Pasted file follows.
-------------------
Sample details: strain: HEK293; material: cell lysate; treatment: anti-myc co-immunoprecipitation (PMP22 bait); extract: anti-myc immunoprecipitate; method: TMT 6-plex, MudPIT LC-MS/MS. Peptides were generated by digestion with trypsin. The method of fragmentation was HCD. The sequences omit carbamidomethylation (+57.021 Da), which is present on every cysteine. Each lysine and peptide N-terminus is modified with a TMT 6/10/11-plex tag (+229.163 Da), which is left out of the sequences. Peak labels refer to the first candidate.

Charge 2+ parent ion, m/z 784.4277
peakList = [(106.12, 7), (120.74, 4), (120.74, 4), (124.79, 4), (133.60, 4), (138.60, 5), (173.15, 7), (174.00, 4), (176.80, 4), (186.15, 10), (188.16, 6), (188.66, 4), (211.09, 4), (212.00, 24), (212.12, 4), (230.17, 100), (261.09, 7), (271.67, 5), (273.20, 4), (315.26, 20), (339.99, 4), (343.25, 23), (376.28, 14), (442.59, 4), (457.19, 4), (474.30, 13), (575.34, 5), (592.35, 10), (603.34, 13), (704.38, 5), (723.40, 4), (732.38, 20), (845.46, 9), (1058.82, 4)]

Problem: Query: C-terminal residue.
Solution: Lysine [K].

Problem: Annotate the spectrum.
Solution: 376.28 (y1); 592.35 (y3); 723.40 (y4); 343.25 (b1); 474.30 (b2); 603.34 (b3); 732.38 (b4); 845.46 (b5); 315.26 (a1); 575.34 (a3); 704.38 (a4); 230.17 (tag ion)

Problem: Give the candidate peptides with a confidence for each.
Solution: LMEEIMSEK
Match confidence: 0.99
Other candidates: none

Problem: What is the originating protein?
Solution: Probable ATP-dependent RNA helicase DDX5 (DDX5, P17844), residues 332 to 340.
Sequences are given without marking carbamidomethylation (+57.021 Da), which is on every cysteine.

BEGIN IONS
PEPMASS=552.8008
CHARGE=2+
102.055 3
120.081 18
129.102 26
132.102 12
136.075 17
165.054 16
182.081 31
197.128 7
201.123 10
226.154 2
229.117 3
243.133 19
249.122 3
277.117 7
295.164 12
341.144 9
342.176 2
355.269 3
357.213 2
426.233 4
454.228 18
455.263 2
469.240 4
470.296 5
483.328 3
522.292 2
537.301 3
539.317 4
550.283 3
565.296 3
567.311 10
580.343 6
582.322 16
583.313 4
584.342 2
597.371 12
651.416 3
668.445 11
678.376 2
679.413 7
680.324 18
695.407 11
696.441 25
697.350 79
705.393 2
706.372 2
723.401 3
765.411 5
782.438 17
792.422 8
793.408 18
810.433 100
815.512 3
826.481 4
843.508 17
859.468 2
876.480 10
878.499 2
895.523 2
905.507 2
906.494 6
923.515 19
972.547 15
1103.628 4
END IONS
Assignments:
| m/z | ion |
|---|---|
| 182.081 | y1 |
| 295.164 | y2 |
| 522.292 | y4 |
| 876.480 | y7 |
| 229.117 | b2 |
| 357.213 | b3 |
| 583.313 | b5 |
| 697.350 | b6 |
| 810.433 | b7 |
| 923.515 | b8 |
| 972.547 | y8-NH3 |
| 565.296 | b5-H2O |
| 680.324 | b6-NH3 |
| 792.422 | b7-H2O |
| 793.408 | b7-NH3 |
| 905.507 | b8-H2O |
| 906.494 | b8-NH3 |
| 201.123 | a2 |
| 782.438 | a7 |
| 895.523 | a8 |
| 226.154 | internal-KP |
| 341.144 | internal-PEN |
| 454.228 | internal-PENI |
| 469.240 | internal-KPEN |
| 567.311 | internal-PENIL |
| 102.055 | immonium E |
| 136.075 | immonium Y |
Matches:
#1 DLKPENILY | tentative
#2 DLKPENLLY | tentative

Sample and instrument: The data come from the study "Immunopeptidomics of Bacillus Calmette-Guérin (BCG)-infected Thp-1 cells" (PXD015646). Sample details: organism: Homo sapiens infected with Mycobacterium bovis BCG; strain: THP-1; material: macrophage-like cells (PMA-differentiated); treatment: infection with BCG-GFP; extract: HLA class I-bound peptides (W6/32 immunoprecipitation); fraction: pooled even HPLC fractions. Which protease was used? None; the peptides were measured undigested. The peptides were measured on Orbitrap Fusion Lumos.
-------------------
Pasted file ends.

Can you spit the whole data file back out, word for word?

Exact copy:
Sample details: strain: HEK293; material: cell lysate; treatment: anti-myc co-immunoprecipitation (PMP22 bait); extract: anti-myc immunoprecipitate; method: TMT 6-plex, MudPIT LC-MS/MS. Peptides were generated by digestion with trypsin. The method of fragmentation was HCD. The sequences omit carbamidomethylation (+57.021 Da), which is present on every cysteine. Each lysine and peptide N-terminus is modified with a TMT 6/10/11-plex tag (+229.163 Da), which is left out of the sequences. Peak labels refer to the first candidate.

Charge 2+ parent ion, m/z 784.4277
peakList = [(106.12, 7), (120.74, 4), (120.74, 4), (124.79, 4), (133.60, 4), (138.60, 5), (173.15, 7), (174.00, 4), (176.80, 4), (186.15, 10), (188.16, 6), (188.66, 4), (211.09, 4), (212.00, 24), (212.12, 4), (230.17, 100), (261.09, 7), (271.67, 5), (273.20, 4), (315.26, 20), (339.99, 4), (343.25, 23), (376.28, 14), (442.59, 4), (457.19, 4), (474.30, 13), (575.34, 5), (592.35, 10), (603.34, 13), (704.38, 5), (723.40, 4), (732.38, 20), (845.46, 9), (1058.82, 4)]

Problem: Query: C-terminal residue.
Solution: Lysine [K].

Problem: Annotate the spectrum.
Solution: 376.28 (y1); 592.35 (y3); 723.40 (y4); 343.25 (b1); 474.30 (b2); 603.34 (b3); 732.38 (b4); 845.46 (b5); 315.26 (a1); 575.34 (a3); 704.38 (a4); 230.17 (tag ion)

Problem: Give the candidate peptides with a confidence for each.
Solution: LMEEIMSEK
Match confidence: 0.99
Other candidates: none

Problem: What is the originating protein?
Solution: Probable ATP-dependent RNA helicase DDX5 (DDX5, P17844), residues 332 to 340.
Sequences are given without marking carbamidomethylation (+57.021 Da), which is on every cysteine.

BEGIN IONS
PEPMASS=552.8008
CHARGE=2+
102.055 3
120.081 18
129.102 26
132.102 12
136.075 17
165.054 16
182.081 31
197.128 7
201.123 10
226.154 2
229.117 3
243.133 19
249.122 3
277.117 7
295.164 12
341.144 9
342.176 2
355.269 3
357.213 2
426.233 4
454.228 18
455.263 2
469.240 4
470.296 5
483.328 3
522.292 2
537.301 3
539.317 4
550.283 3
565.296 3
567.311 10
580.343 6
582.322 16
583.313 4
584.342 2
597.371 12
651.416 3
668.445 11
678.376 2
679.413 7
680.324 18
695.407 11
696.441 25
697.350 79
705.393 2
706.372 2
723.401 3
765.411 5
782.438 17
792.422 8
793.408 18
810.433 100
815.512 3
826.481 4
843.508 17
859.468 2
876.480 10
878.499 2
895.523 2
905.507 2
906.494 6
923.515 19
972.547 15
1103.628 4
END IONS
Assignments:
| m/z | ion |
|---|---|
| 182.081 | y1 |
| 295.164 | y2 |
| 522.292 | y4 |
| 876.480 | y7 |
| 229.117 | b2 |
| 357.213 | b3 |
| 583.313 | b5 |
| 697.350 | b6 |
| 810.433 | b7 |
| 923.515 | b8 |
| 972.547 | y8-NH3 |
| 565.296 | b5-H2O |
| 680.324 | b6-NH3 |
| 792.422 | b7-H2O |
| 793.408 | b7-NH3 |
| 905.507 | b8-H2O |
| 906.494 | b8-NH3 |
| 201.123 | a2 |
| 782.438 | a7 |
| 895.523 | a8 |
| 226.154 | internal-KP |
| 341.144 | internal-PEN |
| 454.228 | internal-PENI |
| 469.240 | internal-KPEN |
| 567.311 | internal-PENIL |
| 102.055 | immonium E |
| 136.075 | immonium Y |
Matches:
#1 DLKPENILY | tentative
#2 DLKPENLLY | tentative

Sample and instrument: The data come from the study "Immunopeptidomics of Bacillus Calmette-Guérin (BCG)-infected Thp-1 cells" (PXD015646). Sample details: organism: Homo sapiens infected with Mycobacterium bovis BCG; strain: THP-1; material: macrophage-like cells (PMA-differentiated); treatment: infection with BCG-GFP; extract: HLA class I-bound peptides (W6/32 immunoprecipitation); fraction: pooled even HPLC fractions. Which protease was used? None; the peptides were measured undigested. The peptides were measured on Orbitrap Fusion Lumos.